Samsung sparks anxiety at Google
- the South Korean company sells about 40% of the gadgets that use Google’s Android software;
- Samsung’s growing might—it shipped nearly 200 million more Android smartphones last year than the next-biggest Android-device maker—has boosted Google’s mobile-ad revenue;
- Google fears that Samsung will demand a greater share of the online-advertising revenue that Google generates from its Web-search engine;
- Google has said it wouldn’t show favoritism toward Motorola over other manufacturers;
- Samsung is spreading its bets by making devices powered by Microsoft Corp.’s Windows mobile software, as well as with Tizen, an operating system that is being co-developed by Samsung and microprocessor maker Intel Corp;
- Google has hopes for some new Android entrants such as H-P;
Bernanke sets out aggressive goal for congress
- focus on debt-to-GDP: between 1960s and the onset of crisis, federal debt averages less than 40% of GDP; replenishing this fiscal capacity will give future Congresses and Administrations greater scope to deal with unforeseen events.
- if 40% should be the long-run goal? “If we could bring it down from here some it would be helpful.”
A look at Case-Shiller, by metro area
- composite 20-city home price index, up 6.8% in December from a year earlier; 0.2% from the previous month amid winter season;
- 19 of the 20 cities posted annual increases in December. Just New York notched an annual decline;
- (Dan Greenhaus) Since most people have their wealth tied up in their home, rising home prices makes consumers more confident, more credit worthy and more willing to spend acquired income.
Jack Lew’s golden parachute
- paychecks he received from his last two employers before returning to government — a bonus guarantee (from Citi) if he left the bank for a “high level position with the United States government or regulatory body.”
- “Citi knew from the start that Mr. Lew was headed back to a powerful job in Washington, and that it wanted him to remember the bank fondly when he left.”
Michelle Obama’s Oscar turn sparks debate
- inappropriate in its affirmation of the hard power behind the soft power—the connection of real politics to the representational politics of the movies, of the peculiar and long-standing symbiosis of Washington and Hollywood;
- (Jennifer Rubin) It is not enough that President Obama pops up at every sporting event in the nation. Now the first lady feels entitled, with military personnel as props, to intrude on other forms of entertaining.
Barnes’s chairman mulls store buyout
- biggest shareholder, Leonard Riggio, expressed interest in buying out the consumer-store chain — not Nook Media LLC;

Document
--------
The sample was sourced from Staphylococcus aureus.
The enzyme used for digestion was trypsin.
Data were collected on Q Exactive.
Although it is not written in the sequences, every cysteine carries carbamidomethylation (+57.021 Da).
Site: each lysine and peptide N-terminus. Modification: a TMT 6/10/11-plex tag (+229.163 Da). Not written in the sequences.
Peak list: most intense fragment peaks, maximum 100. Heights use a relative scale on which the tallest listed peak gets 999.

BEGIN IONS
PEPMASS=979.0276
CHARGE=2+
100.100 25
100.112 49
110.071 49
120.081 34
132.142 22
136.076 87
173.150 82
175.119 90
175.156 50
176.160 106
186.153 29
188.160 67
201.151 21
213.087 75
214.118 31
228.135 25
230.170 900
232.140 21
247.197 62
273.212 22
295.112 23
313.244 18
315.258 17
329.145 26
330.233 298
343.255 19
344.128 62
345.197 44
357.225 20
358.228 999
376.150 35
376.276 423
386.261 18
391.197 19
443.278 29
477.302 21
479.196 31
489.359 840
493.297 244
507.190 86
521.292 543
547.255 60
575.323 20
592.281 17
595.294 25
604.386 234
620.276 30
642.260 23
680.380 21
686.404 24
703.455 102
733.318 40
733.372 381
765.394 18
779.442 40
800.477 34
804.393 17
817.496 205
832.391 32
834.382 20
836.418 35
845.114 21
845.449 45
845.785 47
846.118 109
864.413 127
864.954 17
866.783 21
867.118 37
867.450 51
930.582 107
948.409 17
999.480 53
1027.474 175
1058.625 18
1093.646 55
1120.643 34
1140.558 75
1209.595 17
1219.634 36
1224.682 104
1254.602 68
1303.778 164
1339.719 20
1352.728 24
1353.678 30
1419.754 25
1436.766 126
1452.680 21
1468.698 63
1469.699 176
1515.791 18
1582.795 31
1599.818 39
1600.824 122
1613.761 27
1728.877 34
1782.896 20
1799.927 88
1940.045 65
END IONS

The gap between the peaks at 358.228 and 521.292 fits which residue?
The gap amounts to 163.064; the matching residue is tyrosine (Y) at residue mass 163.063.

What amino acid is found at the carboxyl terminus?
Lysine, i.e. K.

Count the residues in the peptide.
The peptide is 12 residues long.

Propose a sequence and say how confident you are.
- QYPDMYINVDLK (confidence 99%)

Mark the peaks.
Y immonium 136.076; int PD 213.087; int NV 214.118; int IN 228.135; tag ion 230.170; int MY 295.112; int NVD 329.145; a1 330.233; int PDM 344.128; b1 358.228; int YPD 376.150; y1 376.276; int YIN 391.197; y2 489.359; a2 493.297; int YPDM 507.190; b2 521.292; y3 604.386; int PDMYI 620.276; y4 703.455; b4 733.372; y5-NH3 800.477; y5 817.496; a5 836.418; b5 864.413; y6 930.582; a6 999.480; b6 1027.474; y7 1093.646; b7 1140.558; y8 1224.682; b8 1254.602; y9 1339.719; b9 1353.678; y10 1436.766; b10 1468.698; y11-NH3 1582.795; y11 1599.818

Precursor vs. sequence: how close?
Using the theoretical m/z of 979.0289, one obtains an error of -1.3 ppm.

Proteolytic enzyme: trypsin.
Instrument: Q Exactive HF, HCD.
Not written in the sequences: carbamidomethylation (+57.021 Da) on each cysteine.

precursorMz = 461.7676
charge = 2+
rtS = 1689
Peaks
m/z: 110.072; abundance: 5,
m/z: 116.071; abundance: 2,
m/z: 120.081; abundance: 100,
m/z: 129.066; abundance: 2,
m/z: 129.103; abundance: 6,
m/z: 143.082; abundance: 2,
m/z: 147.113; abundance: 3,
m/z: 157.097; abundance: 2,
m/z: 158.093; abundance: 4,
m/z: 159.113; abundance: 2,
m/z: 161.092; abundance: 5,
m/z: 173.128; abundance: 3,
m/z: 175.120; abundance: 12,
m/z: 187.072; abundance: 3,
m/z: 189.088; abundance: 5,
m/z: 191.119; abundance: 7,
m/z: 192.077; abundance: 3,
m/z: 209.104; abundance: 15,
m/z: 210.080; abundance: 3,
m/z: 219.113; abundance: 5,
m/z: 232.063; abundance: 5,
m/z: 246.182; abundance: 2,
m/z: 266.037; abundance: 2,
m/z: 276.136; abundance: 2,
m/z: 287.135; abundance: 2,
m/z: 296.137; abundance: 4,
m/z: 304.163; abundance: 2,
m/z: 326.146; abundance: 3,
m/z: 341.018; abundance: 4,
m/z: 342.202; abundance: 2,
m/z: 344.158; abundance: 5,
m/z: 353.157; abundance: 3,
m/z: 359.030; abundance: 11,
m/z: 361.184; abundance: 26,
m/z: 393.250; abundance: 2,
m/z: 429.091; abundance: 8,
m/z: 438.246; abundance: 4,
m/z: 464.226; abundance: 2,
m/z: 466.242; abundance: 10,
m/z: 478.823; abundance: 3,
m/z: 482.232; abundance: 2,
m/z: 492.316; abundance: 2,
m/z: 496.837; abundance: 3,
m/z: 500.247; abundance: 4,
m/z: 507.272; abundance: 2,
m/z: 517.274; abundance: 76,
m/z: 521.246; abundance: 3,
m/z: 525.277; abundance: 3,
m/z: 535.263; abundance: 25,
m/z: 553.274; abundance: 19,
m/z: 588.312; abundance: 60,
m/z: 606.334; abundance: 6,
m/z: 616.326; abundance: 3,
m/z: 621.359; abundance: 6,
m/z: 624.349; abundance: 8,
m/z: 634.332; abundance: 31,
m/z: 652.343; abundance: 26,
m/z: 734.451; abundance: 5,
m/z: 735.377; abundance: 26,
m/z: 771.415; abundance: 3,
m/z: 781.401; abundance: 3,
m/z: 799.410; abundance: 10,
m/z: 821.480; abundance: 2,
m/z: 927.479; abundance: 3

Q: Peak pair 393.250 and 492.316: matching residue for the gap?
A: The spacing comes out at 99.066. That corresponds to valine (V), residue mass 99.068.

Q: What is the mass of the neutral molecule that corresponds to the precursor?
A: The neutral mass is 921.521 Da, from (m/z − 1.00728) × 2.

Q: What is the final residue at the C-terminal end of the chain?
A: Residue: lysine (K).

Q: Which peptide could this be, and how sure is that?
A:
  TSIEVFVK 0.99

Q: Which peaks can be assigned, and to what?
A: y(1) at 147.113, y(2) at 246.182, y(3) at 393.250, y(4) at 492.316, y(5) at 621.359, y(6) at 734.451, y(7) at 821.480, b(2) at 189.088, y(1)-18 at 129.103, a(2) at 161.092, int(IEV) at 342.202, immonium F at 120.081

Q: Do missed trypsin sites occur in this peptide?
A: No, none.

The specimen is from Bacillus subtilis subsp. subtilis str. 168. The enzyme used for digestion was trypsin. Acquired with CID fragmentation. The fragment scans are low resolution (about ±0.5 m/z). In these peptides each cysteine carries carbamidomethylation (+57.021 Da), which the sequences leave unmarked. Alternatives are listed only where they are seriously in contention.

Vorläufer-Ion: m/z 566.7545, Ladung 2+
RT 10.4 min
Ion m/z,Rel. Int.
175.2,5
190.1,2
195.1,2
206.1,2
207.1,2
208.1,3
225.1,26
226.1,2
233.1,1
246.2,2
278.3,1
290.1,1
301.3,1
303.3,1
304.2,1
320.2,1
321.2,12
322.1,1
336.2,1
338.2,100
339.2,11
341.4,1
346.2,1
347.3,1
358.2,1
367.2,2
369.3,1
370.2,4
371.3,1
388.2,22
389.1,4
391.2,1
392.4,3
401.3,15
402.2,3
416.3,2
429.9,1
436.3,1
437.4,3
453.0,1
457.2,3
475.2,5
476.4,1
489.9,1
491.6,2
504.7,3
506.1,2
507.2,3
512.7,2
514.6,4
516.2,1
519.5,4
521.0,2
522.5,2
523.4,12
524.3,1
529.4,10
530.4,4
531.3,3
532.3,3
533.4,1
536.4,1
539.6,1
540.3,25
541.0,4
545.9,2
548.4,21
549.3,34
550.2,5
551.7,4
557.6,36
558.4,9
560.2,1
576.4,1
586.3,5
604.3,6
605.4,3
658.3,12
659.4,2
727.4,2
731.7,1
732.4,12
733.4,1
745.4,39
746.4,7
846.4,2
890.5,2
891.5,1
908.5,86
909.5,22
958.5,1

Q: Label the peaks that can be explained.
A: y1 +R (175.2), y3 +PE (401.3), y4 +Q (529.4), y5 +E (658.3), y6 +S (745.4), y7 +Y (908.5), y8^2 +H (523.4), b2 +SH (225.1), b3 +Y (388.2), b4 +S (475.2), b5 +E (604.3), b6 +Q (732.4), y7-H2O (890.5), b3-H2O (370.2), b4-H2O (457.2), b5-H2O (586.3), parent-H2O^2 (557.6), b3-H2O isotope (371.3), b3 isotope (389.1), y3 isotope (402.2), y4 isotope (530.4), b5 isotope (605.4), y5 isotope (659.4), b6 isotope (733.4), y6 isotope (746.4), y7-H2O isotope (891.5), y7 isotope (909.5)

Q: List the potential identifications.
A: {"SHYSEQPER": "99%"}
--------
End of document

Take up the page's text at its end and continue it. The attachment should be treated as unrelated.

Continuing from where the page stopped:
- B&N market capitalization $809 million, down from $2.2 billion in 2001; physical stores, profitable; the Nook business, suffered $262 million in fiscal 2012;
- management buyout: insiders are seen as having an advantaged position over outside buyers;
Hidden risks of a hard landing in China
- (Stephen Green, Standard Chartered) calculate GDP growth at just 5.5% (official figure 7.8%) in 2012, using an alternative measure of inflation that better
- (official data) exports up 14%, but compare import data from Hong Kong, four percentage points lower;
- (official data) consumption up 15.2%; Nielsen’s index of sales of fast-moving consumer goods, which include fewer of the government purchases that distort the official data, was up just 9%;
- (official data) fixed asset investment increased 21%; that looks odd against 14% fall in sales of excavators and 19% drop in steel prices — measures that should track investment growth;
Google works on launching retail stores
- last year completed its acquisition of Motorola Mobility; even though Google wants Motorola to succeed as a device maker, the company is being careful not to appear to favor Motorola over other device makers — Samsung, Sony, etc.;
- there would a lot to display for Google in its own retail stores: home-entertainment devices, Chromebook laptops, Google Glass, Google TV software;
- Apple has about 400 retail stores world-wide, generating $10 billion in annual sales; Microsoft has opened about 300 full-fledged stores and is developing another 11 stores.
- $23 billion acquisition of Heinz; the role of 3G capital, which has a reputation for cost-cutting and layoffs (as in Burger King);
- a classic private-equity turnaround in which better management improves the value of a business v.s. rapacious capitalists;
- the usual media critics of private equity are ignoring 3G’s takeover history, perhaps because of the role Mr. Buffet, the billionaire patron saint of taxing the rich; the deal is even being portrayed as one sign of the return of business animal spirits and a healthier economy;